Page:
With prosperity rising at a global level the demand for energy has been increasing significantly over the last decade. However, there are concerns of energy supply and distribution to many areas of the world with little or no infrastructure. Furthermore, using fossil fuel as the main energy supply in the long run has been strongly debated. The result is increased activity and proliferation of employing sustainable/alternate energy sources on all fronts: technology, economics, regulations and policies.
This article highlights the trends in alternate energy using solar as the focus with a brief breakdown of the solar value chain. This is followed by a discussion in the backend of the power conversion value chain, known as balance of systems. The inverter is a key segments of this value chain, whose building blocks are increasing in analog and digital electronics.
Alternate energy: Solar
Alternate energy sources, the heart of distributed generation have been around for several decades. During the last decade, there has been an unprecedented growth in the alternative energy market, similar to what we have seen in the Internet industry. A recent report by Clean Edge  highlights that the overall alternate energy market has grown by 30 percent with solar witnessing the highest compounded annual growth rate of 39.8 percent over the last decade.
The solar market is becoming attractive primarily due to significant technological improvements such as cell efficiency and secondly, due to gradual and predictable cost reduction heading close to grid parity in many parts of the world over the next few years where growth is expected to be strong.
Solar value chain
The front-end of the value chain is dictated by the manufacture of solar cells and modules. The backend is dominated by balance of systems that include racks, support systems, wiring and inverters. Power conversion, which is a key component of balance of systems, is primarily the inverter. Inverters traditionally have existed for a long time in industrial applications such as motor drivers. Now it is being challenged in its use in the alternate energy space in terms of improved efficiency, smaller size, lower cost, and increased lifetime. These challenges are set forth from the recent demand from consumers looking to install solar panels in their homes. Additionally, consumers have a growing interest in utility companies looking to supplement their supply using large scale solar farms. Figure 1 shows an example of the emerging market in this system: the micro-inverter.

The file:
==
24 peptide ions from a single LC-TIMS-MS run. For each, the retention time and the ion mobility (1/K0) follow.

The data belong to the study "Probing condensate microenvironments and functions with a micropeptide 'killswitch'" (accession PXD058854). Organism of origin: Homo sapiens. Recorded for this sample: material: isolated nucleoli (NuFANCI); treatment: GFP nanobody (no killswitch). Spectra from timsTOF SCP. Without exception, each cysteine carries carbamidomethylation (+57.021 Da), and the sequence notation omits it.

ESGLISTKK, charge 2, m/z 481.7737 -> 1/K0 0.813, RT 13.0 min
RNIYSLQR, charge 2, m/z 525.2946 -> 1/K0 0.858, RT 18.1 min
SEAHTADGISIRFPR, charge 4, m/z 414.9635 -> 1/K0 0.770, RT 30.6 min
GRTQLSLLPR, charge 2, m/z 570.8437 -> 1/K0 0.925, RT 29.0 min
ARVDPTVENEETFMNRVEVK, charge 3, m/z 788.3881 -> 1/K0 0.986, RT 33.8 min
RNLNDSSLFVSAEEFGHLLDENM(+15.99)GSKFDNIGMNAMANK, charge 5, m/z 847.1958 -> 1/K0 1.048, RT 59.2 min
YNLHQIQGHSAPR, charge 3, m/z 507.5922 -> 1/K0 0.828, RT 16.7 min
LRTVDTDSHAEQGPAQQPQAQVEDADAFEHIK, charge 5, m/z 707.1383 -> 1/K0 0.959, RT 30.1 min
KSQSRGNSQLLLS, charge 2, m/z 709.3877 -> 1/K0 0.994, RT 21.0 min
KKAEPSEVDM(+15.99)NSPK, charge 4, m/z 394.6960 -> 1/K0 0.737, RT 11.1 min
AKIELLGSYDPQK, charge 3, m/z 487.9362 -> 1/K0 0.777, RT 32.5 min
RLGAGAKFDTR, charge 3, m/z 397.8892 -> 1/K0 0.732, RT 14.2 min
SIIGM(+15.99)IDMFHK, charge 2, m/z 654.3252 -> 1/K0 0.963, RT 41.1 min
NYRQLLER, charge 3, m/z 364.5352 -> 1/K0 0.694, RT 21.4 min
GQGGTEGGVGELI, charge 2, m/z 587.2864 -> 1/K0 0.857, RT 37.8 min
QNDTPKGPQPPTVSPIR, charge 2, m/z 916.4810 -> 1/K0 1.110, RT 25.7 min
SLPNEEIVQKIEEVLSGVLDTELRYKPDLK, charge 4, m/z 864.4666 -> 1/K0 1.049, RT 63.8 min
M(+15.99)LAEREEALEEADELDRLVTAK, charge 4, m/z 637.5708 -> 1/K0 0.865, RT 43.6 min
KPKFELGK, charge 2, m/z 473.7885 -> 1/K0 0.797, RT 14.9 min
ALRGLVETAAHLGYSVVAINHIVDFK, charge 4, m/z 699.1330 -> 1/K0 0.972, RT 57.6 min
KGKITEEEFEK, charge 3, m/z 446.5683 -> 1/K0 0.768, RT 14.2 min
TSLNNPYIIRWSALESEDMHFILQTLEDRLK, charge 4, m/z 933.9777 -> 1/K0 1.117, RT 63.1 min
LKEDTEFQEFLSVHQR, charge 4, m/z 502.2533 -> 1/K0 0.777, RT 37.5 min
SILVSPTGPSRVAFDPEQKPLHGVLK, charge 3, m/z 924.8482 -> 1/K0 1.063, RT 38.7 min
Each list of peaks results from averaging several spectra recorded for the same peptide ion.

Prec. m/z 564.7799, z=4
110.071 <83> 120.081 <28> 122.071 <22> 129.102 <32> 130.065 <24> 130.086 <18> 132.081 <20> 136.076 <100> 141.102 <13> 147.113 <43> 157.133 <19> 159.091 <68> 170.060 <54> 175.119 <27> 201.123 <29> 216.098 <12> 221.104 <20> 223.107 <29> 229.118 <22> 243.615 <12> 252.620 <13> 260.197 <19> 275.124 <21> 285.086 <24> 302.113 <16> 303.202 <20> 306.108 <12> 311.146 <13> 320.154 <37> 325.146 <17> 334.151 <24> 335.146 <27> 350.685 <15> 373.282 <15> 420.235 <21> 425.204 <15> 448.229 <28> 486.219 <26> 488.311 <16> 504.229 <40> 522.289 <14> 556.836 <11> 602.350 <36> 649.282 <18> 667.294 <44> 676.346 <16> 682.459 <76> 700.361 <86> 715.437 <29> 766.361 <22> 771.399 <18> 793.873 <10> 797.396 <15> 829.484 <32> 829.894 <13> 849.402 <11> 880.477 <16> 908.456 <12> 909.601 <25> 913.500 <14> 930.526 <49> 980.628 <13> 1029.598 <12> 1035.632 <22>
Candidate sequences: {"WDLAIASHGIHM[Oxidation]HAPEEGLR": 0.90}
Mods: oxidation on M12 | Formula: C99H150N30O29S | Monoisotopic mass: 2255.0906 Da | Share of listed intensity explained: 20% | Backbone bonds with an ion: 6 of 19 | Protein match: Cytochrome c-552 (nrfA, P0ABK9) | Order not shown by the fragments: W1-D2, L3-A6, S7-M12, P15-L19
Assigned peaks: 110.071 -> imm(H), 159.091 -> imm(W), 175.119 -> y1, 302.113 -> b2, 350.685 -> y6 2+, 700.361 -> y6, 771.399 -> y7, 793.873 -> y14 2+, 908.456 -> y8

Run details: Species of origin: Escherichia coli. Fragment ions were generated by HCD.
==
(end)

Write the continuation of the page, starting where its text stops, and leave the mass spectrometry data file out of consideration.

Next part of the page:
For solar to become viable, the cost-per-watt of electricity generated by solar needs to be equal or lower than traditional energy sources. This concept, known as grid parity, has already been reached in developed countries in Europe. It is expected to reach many parts of the US such as California over the next few years. Furthermore, with the solar panels lifetime guaranteed to be at-least twenty five years, it is expected that the whole system guarantee is the same – which in turn puts the onus on inverter systems.
ICs in inverters
Inverters are increasingly getting stronger in IC (integrated circuit) content – both analog and digital at a component level. Digital content largely is embedded controllers whose goal is to maximize the system efficiency through power management control and maximum power point tracking. Analog content is dominated by power management ICs, such as FETs and IGBTs, gate driver ICs required to turn the switches on or off, current sensing ICs, and bias supply ICs needed for system housekeeping. Furthermore, there is a need driven by standards that mandates requirements in these components to protect digital and control ICs from the high-power switches. As a result, existing isolation technologies and many others that are evolving over time have gained a lot of attention towards implementing these protection features in gate driver and current sensing ICs.
1. Clean Energy Trends 2010, Clean Edge, by Ron Pernick and Clint Wilder with Dexter Gauntlett and Trevor Winnie, April 2010 Update.
About the author
Nagarajan Sridhar is a product marketing manager focusing on the renewable energy market segment in the Power Management business group in Texas Instruments. His prior roles include being a founding member of the Solar Energy Lab at TI and yield engineering and operations manager in process technology development for nearly a decade. He has a B. Tech degree from the Indian Institute of Technology, Madras, MS and Ph.D. from State University of New York at Buffalo majoring in photovoltaics and an MBA from Indiana University, Bloomington.
With prosperity rising at a global level the demand for energy has been increasing significantly over the last decade. However, there are concerns of energy supply and distribution to many areas of the world with little or no infrastructure. Furthermore, using fossil fuel as the main energy supply in the long run has been strongly debated.